Martin Hurt, RKK/ICDS 27 November 2014
Over the past few weeks, various former high ranking members of the Border Guard and Defence Forces have criticized the extensive changes that have been made to the two organisations over the last several years. The kidnapping of the Estonian security officer Eston Kohver from Estonian soil by Russian special services at the beginning of September has provoked a wide-ranging discussion over how to guard the state border. At the same time, the Russian military attack on Ukraine has once again given rise to questions about Estonia’s defence capability and the leadership of the Defence Forces.
Former border guards, many of whom helped to refound the organization, have come out in support of the idea of re-establishing a militarized border guard as a separate organization. They do not understand the decisions made in the middle of the previous decade, which first turned the border guard into a civilian force before then merging it with the national police. They are of the opinion that the new joint Police and Border Guard Board is suitable for the conditions of a thousand years of peace, not the current security situation.
Replacing one set of epaulets with another will not in itself strengthen the nation’s ability to guard its borders. It is difficult to understand how recreating an independent border guard board would bring more personnel and equipment to the border. Additionally, there is no need to create a third organization beside the Defence Forces and the Defence League to carry out combat duties. That said, the existing structures do need to start cooperating more effectively and coordinate their activities in the spirit of comprehensive national defence. One example of necessity for closer cooperation is specifying the activities of healthcare institutions taking into account society’s wartime needs—but this does not mean that the head of a hospital needs to become a colonel, nor that its doctors become majors or the nurses non-commissioned officers.
Retired General Ants Laaneots, the former chief of the Defence Forces, has also often expressed disdain with the National Defence Development Plan that the government has enacted. As advisor to longtime former prime minister Andrus Ansip, he had ample opportunities to express his opinions to the other members of the cabinet. Even if he did so, the government still decided to follow the advice of the current leadership of the Defence Forces and the Ministry of Defence, and enacted the development plan in January 2013.
Disputes over the new development plan reflect in many ways differences between two generations of officers, which happens from time to time. The older generation is largely made up of those with a Soviet military education or who undertook crash officer training courses in the 1990s, a large part of which has retired by now. Many of them favour a military structure that is impressive on paper, but (at least until the enactment of the new development plan) remained seriously understaffed, with equipment remarkably worse than that of the so-called separatists fighting in East Ukraine. The younger generation, whose military education has largely been obtained in either Estonia or elsewhere in the West, does not see any point to such a paper tiger. They prefer a defence force that is ostensibly smaller but comprised of actually existing units, staffed with adequately trained personnel and equipped with modern materiel.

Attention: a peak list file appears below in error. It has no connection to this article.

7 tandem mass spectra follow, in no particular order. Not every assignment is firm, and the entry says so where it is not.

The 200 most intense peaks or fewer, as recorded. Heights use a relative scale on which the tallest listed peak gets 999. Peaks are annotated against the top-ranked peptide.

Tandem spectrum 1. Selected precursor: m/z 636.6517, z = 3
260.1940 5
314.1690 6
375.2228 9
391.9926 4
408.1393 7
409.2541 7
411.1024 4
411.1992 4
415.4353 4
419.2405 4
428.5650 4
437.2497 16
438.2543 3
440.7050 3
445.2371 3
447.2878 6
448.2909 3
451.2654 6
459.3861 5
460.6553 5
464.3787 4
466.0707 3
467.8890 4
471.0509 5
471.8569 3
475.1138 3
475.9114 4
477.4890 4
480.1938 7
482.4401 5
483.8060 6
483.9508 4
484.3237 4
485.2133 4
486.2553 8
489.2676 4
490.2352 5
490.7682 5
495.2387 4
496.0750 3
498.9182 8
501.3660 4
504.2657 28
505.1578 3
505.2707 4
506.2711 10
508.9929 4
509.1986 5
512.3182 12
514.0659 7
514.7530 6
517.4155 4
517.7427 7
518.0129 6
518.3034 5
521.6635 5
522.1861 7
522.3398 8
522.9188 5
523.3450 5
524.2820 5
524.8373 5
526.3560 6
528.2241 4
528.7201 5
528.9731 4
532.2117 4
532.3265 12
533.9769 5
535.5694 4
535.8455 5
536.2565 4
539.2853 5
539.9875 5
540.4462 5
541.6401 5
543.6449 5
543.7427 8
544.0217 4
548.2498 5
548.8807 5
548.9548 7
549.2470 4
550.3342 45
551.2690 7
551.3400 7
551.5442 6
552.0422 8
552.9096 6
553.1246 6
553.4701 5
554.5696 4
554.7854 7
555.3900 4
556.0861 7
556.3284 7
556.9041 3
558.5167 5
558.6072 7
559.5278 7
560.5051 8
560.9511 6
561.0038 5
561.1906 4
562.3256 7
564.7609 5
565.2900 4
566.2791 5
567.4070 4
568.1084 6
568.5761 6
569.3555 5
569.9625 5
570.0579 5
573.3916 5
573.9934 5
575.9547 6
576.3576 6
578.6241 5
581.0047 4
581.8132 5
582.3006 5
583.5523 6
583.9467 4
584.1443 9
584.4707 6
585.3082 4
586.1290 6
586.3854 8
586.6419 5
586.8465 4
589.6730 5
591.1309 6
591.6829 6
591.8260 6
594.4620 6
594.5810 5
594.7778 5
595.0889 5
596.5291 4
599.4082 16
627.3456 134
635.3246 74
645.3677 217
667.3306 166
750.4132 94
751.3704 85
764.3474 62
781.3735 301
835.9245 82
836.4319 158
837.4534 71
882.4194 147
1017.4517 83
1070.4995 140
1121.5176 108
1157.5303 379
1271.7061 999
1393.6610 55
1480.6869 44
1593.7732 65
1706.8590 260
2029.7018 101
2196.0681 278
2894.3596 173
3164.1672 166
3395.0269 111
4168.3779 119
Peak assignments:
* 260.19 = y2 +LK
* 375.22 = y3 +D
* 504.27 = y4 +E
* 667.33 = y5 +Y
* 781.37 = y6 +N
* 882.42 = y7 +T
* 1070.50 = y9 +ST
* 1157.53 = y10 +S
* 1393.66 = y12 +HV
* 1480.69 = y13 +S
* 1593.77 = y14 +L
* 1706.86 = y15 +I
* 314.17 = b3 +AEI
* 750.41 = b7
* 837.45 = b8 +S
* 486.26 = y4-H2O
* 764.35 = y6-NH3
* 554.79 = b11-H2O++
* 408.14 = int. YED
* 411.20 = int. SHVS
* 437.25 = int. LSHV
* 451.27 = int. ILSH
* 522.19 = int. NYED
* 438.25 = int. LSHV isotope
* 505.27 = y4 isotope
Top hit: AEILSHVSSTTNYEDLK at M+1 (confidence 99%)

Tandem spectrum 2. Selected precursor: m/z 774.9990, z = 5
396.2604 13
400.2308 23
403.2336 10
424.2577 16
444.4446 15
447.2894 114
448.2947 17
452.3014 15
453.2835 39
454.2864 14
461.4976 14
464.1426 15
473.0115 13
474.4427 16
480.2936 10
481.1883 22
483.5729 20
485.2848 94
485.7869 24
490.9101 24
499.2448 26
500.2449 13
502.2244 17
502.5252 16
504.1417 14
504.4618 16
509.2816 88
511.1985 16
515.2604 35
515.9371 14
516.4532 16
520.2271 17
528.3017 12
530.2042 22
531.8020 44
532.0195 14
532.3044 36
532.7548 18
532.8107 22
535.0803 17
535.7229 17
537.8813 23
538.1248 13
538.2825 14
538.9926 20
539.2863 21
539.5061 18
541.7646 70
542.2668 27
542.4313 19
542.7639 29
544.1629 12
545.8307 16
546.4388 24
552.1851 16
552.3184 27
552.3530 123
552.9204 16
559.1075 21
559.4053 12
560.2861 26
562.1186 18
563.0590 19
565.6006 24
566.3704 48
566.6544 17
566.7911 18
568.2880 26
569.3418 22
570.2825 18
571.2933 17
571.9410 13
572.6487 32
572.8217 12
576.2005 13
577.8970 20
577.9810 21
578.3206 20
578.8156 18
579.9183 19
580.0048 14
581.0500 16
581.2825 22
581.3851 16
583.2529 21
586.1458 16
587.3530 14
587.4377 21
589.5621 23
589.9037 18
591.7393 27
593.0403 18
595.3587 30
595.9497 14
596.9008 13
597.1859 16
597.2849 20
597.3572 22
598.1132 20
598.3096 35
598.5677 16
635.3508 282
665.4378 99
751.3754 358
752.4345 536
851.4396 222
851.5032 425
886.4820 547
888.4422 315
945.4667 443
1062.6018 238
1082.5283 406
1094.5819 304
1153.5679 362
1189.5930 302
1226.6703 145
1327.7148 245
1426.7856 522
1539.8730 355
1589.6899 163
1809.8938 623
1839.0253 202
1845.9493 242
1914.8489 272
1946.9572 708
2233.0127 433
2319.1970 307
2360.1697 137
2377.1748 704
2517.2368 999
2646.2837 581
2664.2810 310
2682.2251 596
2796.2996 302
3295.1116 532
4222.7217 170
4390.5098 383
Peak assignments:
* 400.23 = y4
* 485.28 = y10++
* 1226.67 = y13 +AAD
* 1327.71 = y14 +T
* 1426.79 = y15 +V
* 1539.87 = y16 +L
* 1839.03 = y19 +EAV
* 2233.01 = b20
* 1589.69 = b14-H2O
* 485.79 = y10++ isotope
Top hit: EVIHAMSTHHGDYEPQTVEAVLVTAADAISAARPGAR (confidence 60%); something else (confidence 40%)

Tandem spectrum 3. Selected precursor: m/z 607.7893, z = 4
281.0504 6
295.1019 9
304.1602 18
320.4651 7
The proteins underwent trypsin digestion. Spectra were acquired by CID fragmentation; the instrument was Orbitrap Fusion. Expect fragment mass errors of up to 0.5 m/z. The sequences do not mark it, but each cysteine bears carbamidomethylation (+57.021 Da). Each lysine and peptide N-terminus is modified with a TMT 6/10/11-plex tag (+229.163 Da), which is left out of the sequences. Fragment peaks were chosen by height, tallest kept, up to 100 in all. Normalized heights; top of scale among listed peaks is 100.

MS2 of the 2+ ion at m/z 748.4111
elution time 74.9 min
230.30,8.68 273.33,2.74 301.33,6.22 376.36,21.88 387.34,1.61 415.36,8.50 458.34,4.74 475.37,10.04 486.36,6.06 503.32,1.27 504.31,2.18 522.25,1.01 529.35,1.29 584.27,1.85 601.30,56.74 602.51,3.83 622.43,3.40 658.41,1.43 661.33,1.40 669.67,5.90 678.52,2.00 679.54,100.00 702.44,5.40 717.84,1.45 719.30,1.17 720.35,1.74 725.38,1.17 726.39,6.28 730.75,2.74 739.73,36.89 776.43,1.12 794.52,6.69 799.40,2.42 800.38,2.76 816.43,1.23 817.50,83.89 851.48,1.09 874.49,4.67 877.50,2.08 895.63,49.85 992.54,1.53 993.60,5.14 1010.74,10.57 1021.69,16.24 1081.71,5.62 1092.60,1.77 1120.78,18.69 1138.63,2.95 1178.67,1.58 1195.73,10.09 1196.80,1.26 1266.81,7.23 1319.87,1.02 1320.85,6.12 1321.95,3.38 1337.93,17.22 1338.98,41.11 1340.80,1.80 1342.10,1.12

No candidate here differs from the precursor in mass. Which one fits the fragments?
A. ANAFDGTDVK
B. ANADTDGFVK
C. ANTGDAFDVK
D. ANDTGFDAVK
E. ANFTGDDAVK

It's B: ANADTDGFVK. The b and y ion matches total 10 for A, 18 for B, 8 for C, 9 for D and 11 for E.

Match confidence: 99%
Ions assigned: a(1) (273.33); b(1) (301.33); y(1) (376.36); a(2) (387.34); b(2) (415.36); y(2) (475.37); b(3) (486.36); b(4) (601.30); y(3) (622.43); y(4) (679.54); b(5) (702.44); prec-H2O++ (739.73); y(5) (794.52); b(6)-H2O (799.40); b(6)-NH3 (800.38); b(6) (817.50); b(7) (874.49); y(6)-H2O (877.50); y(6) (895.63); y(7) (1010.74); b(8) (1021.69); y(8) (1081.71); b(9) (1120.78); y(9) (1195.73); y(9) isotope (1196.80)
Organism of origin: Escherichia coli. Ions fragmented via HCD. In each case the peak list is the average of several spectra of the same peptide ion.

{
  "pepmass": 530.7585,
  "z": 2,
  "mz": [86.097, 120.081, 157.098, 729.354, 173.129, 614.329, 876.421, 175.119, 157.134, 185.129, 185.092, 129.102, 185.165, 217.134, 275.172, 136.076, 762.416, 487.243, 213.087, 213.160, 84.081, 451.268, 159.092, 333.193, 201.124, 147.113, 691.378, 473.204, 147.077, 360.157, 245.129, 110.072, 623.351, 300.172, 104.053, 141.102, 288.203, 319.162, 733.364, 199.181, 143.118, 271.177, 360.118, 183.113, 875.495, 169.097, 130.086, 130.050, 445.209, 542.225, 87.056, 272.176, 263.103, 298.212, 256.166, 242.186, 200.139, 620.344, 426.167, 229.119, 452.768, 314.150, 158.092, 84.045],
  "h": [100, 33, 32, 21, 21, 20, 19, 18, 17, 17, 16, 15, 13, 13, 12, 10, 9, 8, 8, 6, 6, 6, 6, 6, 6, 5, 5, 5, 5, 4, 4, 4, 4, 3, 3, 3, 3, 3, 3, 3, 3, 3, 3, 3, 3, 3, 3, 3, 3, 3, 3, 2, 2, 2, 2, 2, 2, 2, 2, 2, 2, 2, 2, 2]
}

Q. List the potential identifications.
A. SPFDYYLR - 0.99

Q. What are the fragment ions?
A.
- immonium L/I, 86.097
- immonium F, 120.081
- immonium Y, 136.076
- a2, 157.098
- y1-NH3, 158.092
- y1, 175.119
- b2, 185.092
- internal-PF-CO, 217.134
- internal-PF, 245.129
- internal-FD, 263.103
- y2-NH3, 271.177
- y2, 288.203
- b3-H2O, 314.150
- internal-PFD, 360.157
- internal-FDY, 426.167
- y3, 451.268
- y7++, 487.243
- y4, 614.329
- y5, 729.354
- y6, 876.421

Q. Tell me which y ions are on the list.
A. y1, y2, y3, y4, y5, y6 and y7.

The issue of abolishing regional commands is just one example of the conflict in views between the generations. The Defence League naturally does not have enough resources to take over all the functions of the former regional commands, just as the Defence Forces and the state as a whole lacked resources to fulfil all the previous tasks. Carrying out tasks of a considerably lower level of ambition should be feasible for the Defence League, although that remains to be seen. Should the Defence League not be up to the task, the solution does not lie in upping the ante in terms of ambition; quite the contrary, it should be lowered to correspond to level of available funds and personnel.
It is doubtful if Estonia would be a member of the EU and NATO if the founders of the Border Guard and the Defence Forces had not achieved so much during the years after Estonia regained its independence. However, the current security situation does not favour large-scale reorganization in the Defence Forces and Border Guard, because every reform brings about temporary disarray and turmoil. During the years of 2014–2015 it would be reasonable to focus on fine-tuning the existing structure and preparing for worse times by staffing the last unfilled positions and obtaining new equipment and stockpiles—measures that will increase Estonia’s security immediately, not in five to ten years’ time. We will have ample time in the future to discuss whether to move forwards or backwards.
Forwards or backwards?